“I see you. I hear you. And what you say matters.”

These words echoed through the Citizen Potawatomi Nation Cultural Heritage Center on Wednesday, Feb. 22 as attendees from a variety of backgrounds participated in Empathy and De-escalation Training sponsored by Citizen Potawatomi Nation Workforce Development & Social Services.

Three training sessions each began and ended with song as Oklahoma Baptist University Musical Arts major Brock Brown performed Stand By Me and Lean On Me.

During the first session, Brown made the spontaneous decision to have everyone join him in singing, something he continued in the other two sessions as well.

“That was just a spur of the moment thing,” he said. “I was like, ‘Nobody’s moving. I don’t like that.’ We need the interaction with one another.”

To offer tools for building empathy and de-escalation skills, CPN Safe and Stable Families Education Counselor Jamelle Payne invited Tracy Rader. She works for GiANT, a leadership development company that works with clients all over the world. The company has more than 900 certified coaches who teach leadership tools like the ones taught at the CHC.

Tracy Rader stands holding a microphone in one hand, and holds her other hand over her heart. She wears a vibrant orange dress and her dark hair falls past her shoulders.
Tracy Rader
Finding balance

During each session, Rader talked about what defines empathy and how to have a healthy balance – neither to be too empathetic and take on everyone’s troubles, nor to have an unempathetic “suck it up” attitude toward others.

In discussing some of the strategies, she said a good place to start learning empathy is to ask, “What is it like to be on the other side of you?” and to create a high-trust environment where a family member, coworker or friend would feel comfortable giving feedback.

One of the first strategies she discussed for finding a healthy balance of empathy was “know yourself to lead yourself.”

Rader said this lifelong strategy starts with being aware of things a person might want to change about themselves and then noting the tendencies and patterns that would need to change to improve that behavior.

For someone who wants to build empathy and connections, they might pencil in time in their calendar to connect with others. However, someone who tends to exhibit unhealthy amounts of empathy might limit the time they give to others to avoid burnout.

When things boil over

For de-escalation, Rader said people often don’t feel heard, valued or understood, especially if there are other factors at play, such as personal stress or mental health issues. When this happens, she gave these tips:

  • Compassionately listen to what that person needs and what they’re feeling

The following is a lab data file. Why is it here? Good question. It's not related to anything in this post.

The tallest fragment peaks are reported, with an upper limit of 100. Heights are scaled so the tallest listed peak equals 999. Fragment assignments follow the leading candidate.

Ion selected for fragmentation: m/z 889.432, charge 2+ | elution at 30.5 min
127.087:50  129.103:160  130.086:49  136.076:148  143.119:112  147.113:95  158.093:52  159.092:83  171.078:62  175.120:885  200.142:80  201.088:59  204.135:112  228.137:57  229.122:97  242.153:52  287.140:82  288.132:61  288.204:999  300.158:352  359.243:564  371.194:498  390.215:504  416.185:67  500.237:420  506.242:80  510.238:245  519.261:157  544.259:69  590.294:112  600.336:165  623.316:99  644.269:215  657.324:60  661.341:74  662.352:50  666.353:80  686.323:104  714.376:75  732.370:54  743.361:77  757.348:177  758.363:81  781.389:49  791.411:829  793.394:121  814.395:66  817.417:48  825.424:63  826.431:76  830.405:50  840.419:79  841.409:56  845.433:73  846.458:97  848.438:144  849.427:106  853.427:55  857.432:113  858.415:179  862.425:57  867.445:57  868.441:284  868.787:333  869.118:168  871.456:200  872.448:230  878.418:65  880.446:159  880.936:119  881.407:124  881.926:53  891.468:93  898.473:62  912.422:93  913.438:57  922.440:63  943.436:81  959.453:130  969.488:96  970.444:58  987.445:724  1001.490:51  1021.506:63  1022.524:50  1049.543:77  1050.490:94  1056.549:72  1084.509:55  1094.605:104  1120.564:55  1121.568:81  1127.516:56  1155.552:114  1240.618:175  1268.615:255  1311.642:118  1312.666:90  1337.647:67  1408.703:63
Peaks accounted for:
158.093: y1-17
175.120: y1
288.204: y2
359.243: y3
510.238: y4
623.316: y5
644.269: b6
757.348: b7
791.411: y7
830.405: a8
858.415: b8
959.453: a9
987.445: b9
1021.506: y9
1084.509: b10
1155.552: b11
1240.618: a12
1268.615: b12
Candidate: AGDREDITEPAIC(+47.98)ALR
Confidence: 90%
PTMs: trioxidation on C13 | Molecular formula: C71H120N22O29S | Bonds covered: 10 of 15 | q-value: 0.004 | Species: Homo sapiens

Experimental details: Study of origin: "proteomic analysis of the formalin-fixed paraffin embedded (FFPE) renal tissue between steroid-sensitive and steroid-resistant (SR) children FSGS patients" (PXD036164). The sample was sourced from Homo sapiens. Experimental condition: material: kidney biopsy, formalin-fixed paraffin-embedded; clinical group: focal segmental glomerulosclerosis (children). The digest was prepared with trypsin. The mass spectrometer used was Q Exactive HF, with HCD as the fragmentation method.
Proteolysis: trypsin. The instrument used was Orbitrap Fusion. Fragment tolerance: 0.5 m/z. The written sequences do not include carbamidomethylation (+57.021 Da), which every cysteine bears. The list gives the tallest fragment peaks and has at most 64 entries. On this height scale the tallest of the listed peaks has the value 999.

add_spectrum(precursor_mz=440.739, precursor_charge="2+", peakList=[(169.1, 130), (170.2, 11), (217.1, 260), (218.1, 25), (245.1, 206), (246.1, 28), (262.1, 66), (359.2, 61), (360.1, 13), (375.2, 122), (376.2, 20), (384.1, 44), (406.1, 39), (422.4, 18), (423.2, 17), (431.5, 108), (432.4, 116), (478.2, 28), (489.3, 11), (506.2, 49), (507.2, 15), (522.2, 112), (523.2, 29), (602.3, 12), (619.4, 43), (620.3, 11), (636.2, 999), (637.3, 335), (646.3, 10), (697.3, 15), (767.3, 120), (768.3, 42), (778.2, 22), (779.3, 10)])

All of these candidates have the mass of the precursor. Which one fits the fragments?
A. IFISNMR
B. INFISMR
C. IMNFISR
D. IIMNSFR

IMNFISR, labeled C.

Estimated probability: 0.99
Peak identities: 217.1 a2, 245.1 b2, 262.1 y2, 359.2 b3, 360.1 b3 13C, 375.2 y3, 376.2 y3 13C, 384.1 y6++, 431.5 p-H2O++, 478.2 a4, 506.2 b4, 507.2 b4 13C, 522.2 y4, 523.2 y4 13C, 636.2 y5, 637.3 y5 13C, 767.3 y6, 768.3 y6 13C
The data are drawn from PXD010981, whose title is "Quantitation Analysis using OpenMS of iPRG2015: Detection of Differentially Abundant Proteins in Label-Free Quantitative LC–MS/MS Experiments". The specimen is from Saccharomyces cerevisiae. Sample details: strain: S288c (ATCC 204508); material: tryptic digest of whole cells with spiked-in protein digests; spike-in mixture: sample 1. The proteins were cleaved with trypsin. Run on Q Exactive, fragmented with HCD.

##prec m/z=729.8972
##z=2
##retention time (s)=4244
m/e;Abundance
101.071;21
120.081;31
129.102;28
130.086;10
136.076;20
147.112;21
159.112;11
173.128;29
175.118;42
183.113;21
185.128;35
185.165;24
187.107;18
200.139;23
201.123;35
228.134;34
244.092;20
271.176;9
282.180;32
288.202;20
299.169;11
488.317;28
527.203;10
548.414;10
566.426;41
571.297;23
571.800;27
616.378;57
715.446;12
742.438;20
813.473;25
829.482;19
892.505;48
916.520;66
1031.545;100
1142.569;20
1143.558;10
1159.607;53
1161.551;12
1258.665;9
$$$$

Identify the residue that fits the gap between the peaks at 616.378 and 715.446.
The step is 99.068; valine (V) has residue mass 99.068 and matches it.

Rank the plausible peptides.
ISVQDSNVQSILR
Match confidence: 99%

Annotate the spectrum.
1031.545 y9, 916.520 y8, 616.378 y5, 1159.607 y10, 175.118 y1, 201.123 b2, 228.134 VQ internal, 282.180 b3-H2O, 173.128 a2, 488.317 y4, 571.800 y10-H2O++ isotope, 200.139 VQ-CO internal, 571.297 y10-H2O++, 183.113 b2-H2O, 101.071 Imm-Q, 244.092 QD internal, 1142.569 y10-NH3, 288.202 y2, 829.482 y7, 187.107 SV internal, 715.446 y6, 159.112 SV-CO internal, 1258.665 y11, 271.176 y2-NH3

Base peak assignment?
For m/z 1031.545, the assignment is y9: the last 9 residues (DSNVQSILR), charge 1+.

• Give them personal space
  • Use a gentle tone and body language
  • Use the Communication Code to try to give them the form of communication they are looking for

The thought behind Rader’s Communication Code is that people often seek a specific type of feedback when speaking with others. The Communication Code breaks down five responsess people might desire: critique, collaborate, clarify, care or celebrate.

If someone has finished a big project and wants to celebrate, they may not appreciate critique, even with good intentions. By thinking about which of the five things is wanted before responding, a person can help avoid conflict.

“Every person walks in with baggage and hurt and trauma — and great things, too, to celebrate,” Rader said. “So, if you’ll just take the time to think outside of ourselves, ‘What’s happening in that person’s world?’ We could solve a lot of issues that are happening in this world if we could just be more empathetic toward one another.”

Something every department needs

Payne said the training was needed, and that was evidenced in part by the variety of people who showed up to learn — including representatives from schools in the area and Shawnee, Oklahoma, Mayor Ed Bolt, as well as several city employees, from those working with the unhoused to Visit Shawnee.

“It’s something every department needs, and that’s love. Because we know what it feels like to receive it, but sometimes we forget what it feels like to give it whenever someone else isn’t giving it to us,” Payne said.

Philisha Lowe, with 6-L Mechanical, took part in the training, and she said one of her favorite tools was thinking about how others see her.

“You never really think about it. I know how I see them or how I think I’m being, but how do they see me? What’s it like to be across from my desk? That stuck with me,” she said.

The empathy and de-escalation training is part of the CPN Lunch and Learn event series.

For more information about Workforce Development & Social Service, visit cpn.news/workforce or call 405-878-3854.